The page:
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Although cult rocker Dwight Twilley scored a Top 20 hit single in the spring of 1975 with the infectious, melodic “I’m On Fire,” he was nevertheless about five years too early for the 1980s power-pop revival he helped inspire and influence. For Twilley and musical partner Phil Seymour, it would take almost a year and a lot of false starts before they’d come up with a proper debut, 1976’s excellent Sincerely album.
Sadly, it seemed to be a case of “too little, too late.” Although Sincerely scratched its way onto the Top 200 chart (peaking at #138), there wouldn’t be another “I’m On Fire” in the offing. The pair built upon a fine pop-rock tradition that included similar cult faves as Crabby Appleton and Big Star, or even moderately-successful bands like Badfinger and the Raspberries, with songs like “Could Be Love,” “Release Me,” and “Baby Let’s Cruise” finding an appreciative, albeit smallish audience that has only increased over the ensuing decades.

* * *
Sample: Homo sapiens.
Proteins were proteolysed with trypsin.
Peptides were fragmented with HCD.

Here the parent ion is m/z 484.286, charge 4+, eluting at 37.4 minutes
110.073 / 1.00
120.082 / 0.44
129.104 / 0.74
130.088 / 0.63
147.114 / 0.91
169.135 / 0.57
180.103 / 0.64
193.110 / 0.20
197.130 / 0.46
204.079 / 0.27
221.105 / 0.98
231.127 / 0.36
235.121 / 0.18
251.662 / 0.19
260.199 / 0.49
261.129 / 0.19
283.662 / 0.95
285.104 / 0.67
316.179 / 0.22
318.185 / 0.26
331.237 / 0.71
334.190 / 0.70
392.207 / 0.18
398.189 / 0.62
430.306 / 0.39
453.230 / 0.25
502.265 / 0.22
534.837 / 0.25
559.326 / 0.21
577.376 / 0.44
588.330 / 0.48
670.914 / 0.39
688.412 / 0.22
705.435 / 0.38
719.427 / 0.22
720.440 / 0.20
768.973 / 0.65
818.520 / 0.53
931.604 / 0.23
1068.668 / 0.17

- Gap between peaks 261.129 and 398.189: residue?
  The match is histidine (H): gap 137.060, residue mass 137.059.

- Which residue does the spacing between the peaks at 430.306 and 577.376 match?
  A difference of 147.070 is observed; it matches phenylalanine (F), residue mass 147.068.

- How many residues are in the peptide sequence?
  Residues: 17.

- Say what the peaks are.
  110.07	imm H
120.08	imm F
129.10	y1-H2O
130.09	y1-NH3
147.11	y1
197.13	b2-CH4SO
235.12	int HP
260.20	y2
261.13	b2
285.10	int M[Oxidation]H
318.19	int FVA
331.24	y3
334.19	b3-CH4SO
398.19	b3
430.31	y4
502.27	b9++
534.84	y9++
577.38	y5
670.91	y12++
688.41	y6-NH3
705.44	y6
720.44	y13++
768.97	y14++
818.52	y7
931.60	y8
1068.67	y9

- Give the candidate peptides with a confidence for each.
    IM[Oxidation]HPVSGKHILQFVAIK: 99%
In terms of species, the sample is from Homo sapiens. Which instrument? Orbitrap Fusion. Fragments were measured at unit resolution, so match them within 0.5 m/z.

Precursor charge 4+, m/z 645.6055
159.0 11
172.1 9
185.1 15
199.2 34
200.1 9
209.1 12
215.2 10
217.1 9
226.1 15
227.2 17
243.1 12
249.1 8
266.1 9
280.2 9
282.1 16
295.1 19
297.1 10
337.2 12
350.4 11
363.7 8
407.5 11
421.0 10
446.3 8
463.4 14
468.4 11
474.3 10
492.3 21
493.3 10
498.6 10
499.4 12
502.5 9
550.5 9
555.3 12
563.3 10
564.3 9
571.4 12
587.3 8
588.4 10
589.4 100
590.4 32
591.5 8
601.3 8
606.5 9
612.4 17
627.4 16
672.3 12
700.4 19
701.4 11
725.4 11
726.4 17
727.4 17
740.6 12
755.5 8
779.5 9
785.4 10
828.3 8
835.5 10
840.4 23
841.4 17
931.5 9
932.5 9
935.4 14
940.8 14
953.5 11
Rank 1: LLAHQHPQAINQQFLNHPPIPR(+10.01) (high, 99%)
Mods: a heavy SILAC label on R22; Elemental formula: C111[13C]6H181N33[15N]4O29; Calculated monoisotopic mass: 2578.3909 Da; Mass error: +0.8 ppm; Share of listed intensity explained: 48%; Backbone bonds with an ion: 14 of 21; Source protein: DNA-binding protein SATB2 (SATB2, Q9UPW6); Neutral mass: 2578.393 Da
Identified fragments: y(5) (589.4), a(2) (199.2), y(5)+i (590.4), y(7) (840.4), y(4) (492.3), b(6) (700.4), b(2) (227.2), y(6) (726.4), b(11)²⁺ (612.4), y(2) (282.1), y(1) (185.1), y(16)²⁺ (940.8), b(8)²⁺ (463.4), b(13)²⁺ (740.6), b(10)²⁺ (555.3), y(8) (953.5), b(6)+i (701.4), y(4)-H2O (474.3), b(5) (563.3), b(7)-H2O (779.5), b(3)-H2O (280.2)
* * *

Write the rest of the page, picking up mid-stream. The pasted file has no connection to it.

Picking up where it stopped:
Although the band’s label – Leon Russell’s Shelter Records – lacked the financial resources to fully promote Sincerely, the advertising that accompanied the album’s release masterfully evoked a simpler time, calling up the nostalgia of summertime, drive-in movies, and intelligent pop-rock music of the Dwight Twilley Band variety. Twilley has continued to make great music in a similar vein, most recently with 2014’s Always album…but he’ll forever be revered by power-pop fanatics for the groundbreaking Sincerely and it’s follow-up, 1977’s Twilley Don’t Mind.